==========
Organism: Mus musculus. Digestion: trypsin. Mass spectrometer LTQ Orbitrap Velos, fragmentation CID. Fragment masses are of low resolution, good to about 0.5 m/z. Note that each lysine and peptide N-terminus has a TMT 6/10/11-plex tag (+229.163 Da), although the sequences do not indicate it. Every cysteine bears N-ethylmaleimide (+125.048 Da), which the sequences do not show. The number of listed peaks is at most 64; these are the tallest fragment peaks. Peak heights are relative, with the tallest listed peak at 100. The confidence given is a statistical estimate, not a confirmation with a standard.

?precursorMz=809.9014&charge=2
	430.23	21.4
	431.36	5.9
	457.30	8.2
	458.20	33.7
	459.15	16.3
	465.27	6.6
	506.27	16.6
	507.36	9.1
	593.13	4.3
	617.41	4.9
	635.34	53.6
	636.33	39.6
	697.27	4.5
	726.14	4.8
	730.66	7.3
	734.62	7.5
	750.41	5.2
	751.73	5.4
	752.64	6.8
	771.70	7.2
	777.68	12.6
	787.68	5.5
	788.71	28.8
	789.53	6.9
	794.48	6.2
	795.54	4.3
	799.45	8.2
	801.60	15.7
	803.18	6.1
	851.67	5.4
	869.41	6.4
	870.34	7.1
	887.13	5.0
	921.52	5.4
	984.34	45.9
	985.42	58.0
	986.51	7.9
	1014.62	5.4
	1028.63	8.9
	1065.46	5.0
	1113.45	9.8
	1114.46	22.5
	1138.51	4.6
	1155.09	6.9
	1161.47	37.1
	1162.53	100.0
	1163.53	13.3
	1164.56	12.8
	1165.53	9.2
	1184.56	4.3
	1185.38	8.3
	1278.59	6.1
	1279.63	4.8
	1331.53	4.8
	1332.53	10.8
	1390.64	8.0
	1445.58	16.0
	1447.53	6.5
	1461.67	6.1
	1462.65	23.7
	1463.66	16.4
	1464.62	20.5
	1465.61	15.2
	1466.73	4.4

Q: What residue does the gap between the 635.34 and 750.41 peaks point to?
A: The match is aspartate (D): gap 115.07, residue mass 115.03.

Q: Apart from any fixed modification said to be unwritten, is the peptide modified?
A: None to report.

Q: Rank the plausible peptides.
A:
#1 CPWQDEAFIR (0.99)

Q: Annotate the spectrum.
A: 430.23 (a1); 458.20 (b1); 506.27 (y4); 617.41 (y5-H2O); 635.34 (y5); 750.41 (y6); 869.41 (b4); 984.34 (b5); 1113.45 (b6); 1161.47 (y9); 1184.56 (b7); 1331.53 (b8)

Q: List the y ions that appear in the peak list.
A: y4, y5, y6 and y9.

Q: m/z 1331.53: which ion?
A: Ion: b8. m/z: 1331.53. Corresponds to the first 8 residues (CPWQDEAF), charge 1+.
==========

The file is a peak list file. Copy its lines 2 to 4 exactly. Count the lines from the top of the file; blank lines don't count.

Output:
?precursorMz=809.9014&charge=2
	430.23	21.4
	431.36	5.9